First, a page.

Almost 10 years, multiple jobs, two kids and a global pandemic later, Kadeem Daley-Lewis feels just as energized getting his degree now as he would have in 2013 when he originally planned on walking across the stage at Convocation Hall.
“I didn’t give up on my journey. I went back and finished what I started,” says Daley-Lewis, who is graduating from U of T Scarborough with a major in evolutionary anthropology and a double-minor in biology and sociocultural anthropology.
“It’s never too late. I feel as happy now as I would have been back then. Never give up, always go for your dreams and don’t be fearful because that might hinder your process.”
Daley-Lewis started at U of T Scarborough in 2009 but soon took a break -- he wasn’t too sure if school was the right fit for him and other factors, like work, were pulling him away. As time went by, the jobs he had weren’t making him happy, and that was the push to return to school in September 2019 to pursue his passion for anthropology.
“I’ve always been an academic person, even though I wasn’t doing well at the time. I always wanted to be in the sciences in some way and the jobs I had definitely made me feel like I had to do more with my life.”
With the help of academic advisor Kathy Fellowes, Daley-Lewis had a plan cemented in time management to help maintain a school-life balance.
One of Daley-Lewis’ most memorable moments includes the opportunity to meet and connect with guest lecturers in Dr. Mingyuan Zhang’s course, Reading Ethnography. For him, it was one of the most engaging opportunities to learn and understand the discipline at a deeper level.
“The people that we were reading about would often come and do guest lectures for us,” Daley-Lewis says. “That was really engaging because it made me feel more involved in what I was studying and it made it feel more real because you read about these people’s works and now you can ask them questions.”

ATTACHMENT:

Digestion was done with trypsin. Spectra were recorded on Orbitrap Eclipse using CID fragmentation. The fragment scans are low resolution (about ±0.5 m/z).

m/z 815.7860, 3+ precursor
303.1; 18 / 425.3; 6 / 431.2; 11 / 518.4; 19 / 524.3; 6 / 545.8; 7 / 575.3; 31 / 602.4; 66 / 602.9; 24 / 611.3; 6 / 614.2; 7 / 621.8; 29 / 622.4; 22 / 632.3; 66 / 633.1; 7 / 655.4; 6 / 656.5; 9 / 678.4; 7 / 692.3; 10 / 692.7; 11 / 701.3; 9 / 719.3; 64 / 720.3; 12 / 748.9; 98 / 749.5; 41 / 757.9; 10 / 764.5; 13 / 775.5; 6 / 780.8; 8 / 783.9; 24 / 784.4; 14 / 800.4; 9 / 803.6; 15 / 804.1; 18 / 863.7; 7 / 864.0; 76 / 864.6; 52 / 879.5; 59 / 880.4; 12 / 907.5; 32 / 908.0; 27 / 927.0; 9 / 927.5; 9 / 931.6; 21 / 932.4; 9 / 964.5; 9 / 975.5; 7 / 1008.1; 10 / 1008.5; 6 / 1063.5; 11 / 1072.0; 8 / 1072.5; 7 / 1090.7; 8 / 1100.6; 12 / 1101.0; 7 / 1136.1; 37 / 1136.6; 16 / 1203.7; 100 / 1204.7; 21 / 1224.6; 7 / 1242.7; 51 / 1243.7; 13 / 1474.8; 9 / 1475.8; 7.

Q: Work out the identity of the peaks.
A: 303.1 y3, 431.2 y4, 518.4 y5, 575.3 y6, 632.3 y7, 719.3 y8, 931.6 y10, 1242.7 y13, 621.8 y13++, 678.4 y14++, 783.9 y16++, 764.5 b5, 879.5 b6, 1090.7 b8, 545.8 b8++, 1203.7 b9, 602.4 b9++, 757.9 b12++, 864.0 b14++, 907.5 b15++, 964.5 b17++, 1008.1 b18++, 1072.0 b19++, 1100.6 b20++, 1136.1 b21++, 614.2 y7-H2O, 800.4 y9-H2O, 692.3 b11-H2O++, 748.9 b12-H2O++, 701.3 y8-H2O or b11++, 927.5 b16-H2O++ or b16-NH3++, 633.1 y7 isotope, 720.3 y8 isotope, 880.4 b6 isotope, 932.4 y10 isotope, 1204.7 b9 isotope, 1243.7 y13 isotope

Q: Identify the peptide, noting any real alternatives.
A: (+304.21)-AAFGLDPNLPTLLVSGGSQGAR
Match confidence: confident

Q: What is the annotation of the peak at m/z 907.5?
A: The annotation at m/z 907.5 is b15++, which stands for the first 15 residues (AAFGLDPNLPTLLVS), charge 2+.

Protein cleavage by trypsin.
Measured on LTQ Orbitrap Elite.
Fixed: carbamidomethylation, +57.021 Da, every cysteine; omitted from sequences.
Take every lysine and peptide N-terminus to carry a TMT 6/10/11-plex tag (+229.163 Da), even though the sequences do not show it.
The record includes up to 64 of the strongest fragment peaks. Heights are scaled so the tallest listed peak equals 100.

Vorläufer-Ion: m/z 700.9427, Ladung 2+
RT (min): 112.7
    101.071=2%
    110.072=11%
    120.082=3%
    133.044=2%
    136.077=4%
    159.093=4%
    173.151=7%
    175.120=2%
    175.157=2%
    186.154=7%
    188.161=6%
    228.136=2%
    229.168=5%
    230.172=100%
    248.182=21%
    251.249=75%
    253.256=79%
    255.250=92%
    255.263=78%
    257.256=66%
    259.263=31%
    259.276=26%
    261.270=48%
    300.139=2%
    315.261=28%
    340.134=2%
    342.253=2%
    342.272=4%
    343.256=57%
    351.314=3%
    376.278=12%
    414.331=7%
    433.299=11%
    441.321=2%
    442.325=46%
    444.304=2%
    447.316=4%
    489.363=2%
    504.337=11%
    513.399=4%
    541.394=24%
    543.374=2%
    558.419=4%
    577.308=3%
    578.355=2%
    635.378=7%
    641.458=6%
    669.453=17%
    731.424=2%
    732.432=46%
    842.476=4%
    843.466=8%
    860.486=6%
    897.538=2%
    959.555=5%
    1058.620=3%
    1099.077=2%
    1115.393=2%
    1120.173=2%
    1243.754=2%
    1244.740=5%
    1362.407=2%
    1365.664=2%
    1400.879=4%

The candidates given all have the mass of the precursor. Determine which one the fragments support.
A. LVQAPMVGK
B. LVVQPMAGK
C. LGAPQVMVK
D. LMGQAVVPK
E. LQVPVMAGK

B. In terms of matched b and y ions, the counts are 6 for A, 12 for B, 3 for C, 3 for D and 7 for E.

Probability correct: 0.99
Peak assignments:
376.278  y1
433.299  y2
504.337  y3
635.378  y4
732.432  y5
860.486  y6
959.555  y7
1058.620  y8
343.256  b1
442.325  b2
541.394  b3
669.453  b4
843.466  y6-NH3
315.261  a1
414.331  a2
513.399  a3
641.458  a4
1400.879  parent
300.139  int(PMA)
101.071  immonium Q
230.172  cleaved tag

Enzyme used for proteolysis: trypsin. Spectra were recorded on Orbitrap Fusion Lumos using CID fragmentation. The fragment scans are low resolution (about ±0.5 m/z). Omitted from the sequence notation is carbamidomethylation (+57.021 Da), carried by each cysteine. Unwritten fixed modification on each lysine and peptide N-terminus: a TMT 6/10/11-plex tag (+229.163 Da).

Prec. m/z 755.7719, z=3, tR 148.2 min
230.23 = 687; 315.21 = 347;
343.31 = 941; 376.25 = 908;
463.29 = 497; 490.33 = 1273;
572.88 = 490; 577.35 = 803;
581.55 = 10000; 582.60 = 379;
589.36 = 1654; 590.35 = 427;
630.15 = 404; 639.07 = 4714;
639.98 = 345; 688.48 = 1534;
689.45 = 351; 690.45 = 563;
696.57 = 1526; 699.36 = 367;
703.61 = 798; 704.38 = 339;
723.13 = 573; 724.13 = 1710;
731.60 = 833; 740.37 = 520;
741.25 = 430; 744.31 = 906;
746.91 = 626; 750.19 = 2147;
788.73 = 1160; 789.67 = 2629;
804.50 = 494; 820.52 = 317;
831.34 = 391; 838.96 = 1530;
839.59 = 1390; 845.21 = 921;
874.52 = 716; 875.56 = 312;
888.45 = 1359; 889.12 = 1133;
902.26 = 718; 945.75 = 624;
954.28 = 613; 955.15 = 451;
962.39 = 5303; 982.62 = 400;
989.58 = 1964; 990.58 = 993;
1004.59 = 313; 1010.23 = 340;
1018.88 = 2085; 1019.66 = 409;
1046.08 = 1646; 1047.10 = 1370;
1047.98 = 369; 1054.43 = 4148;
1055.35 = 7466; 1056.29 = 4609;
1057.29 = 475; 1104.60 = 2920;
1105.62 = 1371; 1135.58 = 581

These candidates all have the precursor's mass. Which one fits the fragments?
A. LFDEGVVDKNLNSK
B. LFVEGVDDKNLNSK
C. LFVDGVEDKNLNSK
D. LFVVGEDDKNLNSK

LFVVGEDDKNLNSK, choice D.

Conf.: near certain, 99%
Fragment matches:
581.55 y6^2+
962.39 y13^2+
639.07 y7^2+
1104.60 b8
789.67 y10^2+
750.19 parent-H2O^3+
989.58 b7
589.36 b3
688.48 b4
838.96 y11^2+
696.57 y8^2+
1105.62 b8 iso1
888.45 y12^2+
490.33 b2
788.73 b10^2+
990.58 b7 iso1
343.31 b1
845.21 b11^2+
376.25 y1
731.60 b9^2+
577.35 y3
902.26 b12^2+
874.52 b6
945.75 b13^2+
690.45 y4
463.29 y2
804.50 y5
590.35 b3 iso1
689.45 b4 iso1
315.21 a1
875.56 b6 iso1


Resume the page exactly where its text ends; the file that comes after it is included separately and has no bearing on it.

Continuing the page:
Daley-Lewis credits two professors from the department of anthropology that have inspired him to think differently about the discipline. The first is Assistant Professor Lena Mortensen, who teaches the course Ethnographic methods in Anthropology at U of T Scarborough.
“She helped me understand the usefulness of interviewing and participant observation, seeing the value from engaging with a group of people and telling a story you wouldn’t have known otherwise.”
The second is Assistant Professor Julie Teichroeb, who taught Daley-Lewis in two anthropology courses. Teichroeb says that during the shift to virtual lectures, he was always one of the first students to start online discussions and even got the class motivated with his light-hearted humour.
“Kadeem was one of the most interactive students with really thoughtful, inspiring and funny comments,” Teichroeb says. “I think people like that, where their level of engagement is so high, really bring the class into the topic.”
With his sights on grad school, Daley-Lewis is interested in pursuing paleoanthropology, (the evolutionary history of mankind). He plans on fusing his passion for research and teaching to become a professor in the future.
His advice for incoming students? Don’t be afraid to ask questions.
“Every time I asked that question, even with reservations, it always ended up being a good question and it helped other people, too. It gave me confirmation that it’s OK to step out of your comfort zone.”
Looking back on his academic journey, one of the greatest lessons Daley-Lewis has learned about himself is the power of self-confidence and putting insecurities aside to reach your full potential.
“I’m a lot more confident than I let myself believe and a lot more capable than I thought. With this renewed confidence, I feel like I can go out into the world and achieve anything.”